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If I Were Charlize Theron when a Bystander Called the Police for Disciplining Her Tantruming Son

Photo by: iStock

I read with alarm the other day that Sean Penn and Charlize Theron had their morning hike at Vasquez Rocks in Santa Clarita, CA interrupted by cops after another hiker heard Charlize’s toddler, Jackson, screaming and accused them of mistreating him.

I was biting my lip worried that poor Sean had finally flipped his lid, but then I learned the real reason little Jackson started a screaming tantrum: because he was on a time-out and was not happy about it.

The hiker started filming and moved toward the child. Charlize told the woman not to go near Jackson (or in what my words would have been – “stay the blank away from my kid with your blankin, intrusive camera, you crazy bitch.”)

The good news for Sean and Charlize (and regular parents everywhere) the cops concluded that nothing happened (besides a tantrum) and that the time-out involved no physical contact. Whew.

It got me to thinking… if I were a celebrity, how many times could someone have called the cops on me based on my now five and a half year old daughter’s many tantrums throughout the years?



11 times… at the very least.

1. The time at the airport when my daughter didn’t want to eat her ‘yucky’ cheerios and threw them on the ground and hit me (she was a surprisingly strong two year old) saying she wanted her daddy (he was on line buying food that hopefully wasn’t deemed ‘yucky’). I held her hands to keep her from throwing and she pulled them out of mine and pushed me away as if it were a game. A handyman from the restaurant came by and asked if there was a problem. I said, “no and please don’t get involved." He was talking to a manager when my husband came back to the table and my daughter calmed down.

2. The time when she thought it would be a good idea to pick up a random piece of chewing gum from the floor of the hotel we were staying in and pop it in her mouth and I disagreed.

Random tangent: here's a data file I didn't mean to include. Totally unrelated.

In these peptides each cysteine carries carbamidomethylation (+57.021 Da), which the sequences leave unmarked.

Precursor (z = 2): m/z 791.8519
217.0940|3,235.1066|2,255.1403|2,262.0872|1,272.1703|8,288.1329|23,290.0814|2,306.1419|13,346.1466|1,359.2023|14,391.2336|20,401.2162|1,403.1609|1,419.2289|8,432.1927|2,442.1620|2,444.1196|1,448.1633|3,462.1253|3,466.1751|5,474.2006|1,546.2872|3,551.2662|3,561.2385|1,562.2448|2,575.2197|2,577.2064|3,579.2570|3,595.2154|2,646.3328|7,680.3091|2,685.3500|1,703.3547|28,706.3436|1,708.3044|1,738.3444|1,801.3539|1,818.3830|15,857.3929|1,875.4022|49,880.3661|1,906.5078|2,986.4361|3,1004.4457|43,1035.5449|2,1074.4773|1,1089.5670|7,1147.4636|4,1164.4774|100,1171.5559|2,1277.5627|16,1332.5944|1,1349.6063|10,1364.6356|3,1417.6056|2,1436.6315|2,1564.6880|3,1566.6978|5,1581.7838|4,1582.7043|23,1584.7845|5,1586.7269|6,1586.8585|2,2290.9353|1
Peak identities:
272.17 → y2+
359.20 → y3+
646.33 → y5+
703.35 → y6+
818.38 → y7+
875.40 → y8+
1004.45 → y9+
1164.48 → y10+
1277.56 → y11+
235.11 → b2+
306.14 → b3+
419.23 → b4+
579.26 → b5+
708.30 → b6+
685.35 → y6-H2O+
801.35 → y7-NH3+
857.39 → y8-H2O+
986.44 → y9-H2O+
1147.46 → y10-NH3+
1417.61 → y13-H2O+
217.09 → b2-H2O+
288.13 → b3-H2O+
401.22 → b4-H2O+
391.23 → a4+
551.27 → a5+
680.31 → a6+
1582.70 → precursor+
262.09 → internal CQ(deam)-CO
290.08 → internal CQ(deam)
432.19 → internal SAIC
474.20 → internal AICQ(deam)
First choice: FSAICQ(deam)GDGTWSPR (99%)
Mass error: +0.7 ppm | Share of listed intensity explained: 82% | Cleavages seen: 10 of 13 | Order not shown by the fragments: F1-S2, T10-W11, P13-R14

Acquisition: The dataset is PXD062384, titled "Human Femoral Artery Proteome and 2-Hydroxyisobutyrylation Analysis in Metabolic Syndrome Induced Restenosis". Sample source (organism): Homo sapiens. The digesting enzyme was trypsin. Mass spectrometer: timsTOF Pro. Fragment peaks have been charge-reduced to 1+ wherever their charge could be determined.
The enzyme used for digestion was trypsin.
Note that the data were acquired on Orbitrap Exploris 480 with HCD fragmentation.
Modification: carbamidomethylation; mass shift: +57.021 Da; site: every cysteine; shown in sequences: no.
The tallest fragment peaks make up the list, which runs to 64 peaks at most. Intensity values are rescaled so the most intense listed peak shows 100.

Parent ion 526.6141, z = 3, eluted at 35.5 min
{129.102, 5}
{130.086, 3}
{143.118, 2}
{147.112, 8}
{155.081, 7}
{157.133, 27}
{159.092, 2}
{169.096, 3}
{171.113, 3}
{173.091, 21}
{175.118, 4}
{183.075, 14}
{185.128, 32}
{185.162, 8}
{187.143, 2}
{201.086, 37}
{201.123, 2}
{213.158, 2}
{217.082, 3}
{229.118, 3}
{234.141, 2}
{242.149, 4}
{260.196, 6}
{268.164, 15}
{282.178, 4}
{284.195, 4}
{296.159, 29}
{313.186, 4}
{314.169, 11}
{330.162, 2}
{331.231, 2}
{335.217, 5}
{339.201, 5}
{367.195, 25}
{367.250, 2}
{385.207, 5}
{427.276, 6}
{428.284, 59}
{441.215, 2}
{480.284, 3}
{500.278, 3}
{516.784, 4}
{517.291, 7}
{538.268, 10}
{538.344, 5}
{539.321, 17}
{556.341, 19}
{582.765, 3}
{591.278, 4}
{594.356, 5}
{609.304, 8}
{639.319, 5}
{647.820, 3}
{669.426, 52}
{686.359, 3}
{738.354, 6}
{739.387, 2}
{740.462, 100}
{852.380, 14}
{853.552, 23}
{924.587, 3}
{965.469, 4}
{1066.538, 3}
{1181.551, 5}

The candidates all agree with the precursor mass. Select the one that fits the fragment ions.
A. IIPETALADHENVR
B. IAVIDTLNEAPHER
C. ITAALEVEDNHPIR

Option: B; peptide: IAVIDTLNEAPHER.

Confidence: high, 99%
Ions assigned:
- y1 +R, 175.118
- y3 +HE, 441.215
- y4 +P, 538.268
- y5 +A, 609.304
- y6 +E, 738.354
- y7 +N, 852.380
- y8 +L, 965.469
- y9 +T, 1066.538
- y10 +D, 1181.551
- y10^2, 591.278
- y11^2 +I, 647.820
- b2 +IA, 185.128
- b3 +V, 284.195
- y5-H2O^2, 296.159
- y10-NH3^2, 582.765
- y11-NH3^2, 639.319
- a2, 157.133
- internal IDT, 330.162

3. The time she went batshit crazy for ONE HOUR AND A HALF over her overwhelming need for Goldfish Crackers in Whole Foods. Nothing else would do but This. One. Specific. Food.

4. The time she didn’t like the seams of her shirt digging into her skin and said, “It hurts me. It hurts me,” over and over in the presence of at least 50 people at Target.

5. The time she had a meltdown when she wanted a particular stuffed animal at the store and there wasn’t any more left. No other one would do, and she kept saying “you don’t love me anymore” despite the fact that I told her I was not in charge of shipping at Target.

6. The time at the restaurant when she kept climbing up on the seat and I kept telling her to get down. When she ignored me, I finally pulled her down. At that point she jumped up and fell and glared at me and said I made her fall (um, no, she got back up by herself and then fell).

7. The time we were walking and I accidently stepped on the front of her sneaker because she was walking backwards and she lost her balance and in full view of an elevator of curious bystanders accused me of tripping her.

8. The time she wanted my food at Burger King, not hers and cried for hours over the fact that mean mommy wouldn’t share, because didn’t I know that “sharing was caring.”

9. The time she made a hole in her roly poly big enough for her neck to go through and I took it away. She had twisted it tight enough for a noose. She carried on like I had told her that Chuck E. Cheese was out of business.

10. The time I tied her shoelaces too big and she had a fit all the way down to the elevator.

11. The time I tied her shoelaces too small for her taste and she told people I was a “bad mommy.”

Glad I had the good luck not to run into that hiker. Or, I might be writing this from a jail cell. But I would have lots of company: every mom (and dad) who deals with their kids’ tantrums on a daily basis.

Oh yeah! I have one more thing to tell that lady who messed with Charlize Theron’s kid. Lady, take a Hike!

Estelle Erasmus is an author and former magazine editor who writes about a journalist’s transformative journey raising a young child in midlife on her award-winning blog Musings on Motherhood & Midlife. You can also follow her on Twitter and Pinterest.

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